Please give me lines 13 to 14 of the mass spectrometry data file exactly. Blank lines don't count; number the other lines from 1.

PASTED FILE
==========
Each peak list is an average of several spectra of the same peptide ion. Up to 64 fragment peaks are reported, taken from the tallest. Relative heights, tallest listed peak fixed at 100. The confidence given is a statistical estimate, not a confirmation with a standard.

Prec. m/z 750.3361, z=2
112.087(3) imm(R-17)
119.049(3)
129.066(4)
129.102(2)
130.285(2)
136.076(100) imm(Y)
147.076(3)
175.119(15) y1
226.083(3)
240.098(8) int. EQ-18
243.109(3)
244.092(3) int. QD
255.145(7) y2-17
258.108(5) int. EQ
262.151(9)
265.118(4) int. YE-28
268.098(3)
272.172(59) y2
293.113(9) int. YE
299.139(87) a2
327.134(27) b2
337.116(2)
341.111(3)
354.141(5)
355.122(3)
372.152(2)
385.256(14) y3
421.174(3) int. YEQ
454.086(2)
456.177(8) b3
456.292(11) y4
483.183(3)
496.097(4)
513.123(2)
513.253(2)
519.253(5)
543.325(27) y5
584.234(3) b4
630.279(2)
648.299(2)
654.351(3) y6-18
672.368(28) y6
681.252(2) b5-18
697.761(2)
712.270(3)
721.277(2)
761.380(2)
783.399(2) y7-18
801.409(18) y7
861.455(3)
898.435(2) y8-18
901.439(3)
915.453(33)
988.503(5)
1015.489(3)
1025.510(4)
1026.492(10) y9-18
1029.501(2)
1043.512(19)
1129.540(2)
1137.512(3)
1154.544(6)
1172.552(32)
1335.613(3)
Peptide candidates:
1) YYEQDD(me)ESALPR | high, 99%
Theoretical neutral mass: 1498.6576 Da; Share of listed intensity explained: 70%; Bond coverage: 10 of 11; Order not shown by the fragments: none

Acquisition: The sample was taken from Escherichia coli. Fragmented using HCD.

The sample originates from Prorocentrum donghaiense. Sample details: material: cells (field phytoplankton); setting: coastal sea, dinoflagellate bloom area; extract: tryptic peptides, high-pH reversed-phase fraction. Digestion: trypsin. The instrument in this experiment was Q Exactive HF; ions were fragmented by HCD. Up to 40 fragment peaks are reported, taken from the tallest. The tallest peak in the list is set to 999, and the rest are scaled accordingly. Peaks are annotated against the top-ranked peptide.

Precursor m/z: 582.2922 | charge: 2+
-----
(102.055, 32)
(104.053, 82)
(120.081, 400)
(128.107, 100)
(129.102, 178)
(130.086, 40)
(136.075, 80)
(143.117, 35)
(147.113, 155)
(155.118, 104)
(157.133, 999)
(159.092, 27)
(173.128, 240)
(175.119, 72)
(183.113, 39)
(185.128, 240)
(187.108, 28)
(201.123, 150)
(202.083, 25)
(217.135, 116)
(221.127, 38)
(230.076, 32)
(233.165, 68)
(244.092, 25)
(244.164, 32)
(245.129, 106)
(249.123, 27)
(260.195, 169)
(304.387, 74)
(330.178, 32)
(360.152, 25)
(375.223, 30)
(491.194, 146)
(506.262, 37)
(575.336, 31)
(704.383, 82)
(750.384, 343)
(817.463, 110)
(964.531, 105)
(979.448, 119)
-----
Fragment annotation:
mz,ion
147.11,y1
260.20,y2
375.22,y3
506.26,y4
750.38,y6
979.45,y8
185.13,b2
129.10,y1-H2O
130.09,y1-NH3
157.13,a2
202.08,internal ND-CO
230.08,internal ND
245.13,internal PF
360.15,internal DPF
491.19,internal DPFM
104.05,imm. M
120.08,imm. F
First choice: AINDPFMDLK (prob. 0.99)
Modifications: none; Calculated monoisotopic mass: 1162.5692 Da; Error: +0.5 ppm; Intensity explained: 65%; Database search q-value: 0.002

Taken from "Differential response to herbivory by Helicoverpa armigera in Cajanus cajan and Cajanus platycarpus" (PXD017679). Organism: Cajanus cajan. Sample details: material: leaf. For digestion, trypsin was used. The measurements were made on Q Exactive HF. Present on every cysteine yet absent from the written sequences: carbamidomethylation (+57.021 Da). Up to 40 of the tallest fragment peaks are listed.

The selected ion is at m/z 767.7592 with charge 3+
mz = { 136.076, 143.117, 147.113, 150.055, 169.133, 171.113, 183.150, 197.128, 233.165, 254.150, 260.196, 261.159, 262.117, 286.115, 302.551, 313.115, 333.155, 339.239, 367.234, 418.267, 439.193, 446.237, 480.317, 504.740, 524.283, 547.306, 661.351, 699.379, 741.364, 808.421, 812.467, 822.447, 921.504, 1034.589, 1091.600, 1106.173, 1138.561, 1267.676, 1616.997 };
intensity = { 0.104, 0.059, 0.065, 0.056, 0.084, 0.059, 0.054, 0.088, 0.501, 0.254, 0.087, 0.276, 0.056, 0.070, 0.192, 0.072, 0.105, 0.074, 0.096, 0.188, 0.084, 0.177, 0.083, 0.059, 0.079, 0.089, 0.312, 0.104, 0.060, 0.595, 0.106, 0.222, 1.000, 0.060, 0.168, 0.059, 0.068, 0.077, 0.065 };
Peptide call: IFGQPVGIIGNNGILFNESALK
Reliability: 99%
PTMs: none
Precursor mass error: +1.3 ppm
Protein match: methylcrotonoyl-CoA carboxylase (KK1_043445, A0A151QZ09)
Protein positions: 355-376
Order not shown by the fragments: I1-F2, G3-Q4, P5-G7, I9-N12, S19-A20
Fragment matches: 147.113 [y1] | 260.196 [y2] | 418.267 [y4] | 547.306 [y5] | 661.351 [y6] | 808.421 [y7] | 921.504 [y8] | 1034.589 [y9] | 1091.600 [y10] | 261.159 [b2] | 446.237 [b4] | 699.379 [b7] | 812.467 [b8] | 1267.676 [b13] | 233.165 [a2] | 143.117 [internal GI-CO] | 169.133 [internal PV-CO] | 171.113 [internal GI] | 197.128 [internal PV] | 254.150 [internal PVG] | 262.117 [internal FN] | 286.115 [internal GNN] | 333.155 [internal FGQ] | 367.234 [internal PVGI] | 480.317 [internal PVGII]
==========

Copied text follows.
243.109(3)
244.092(3) int. QD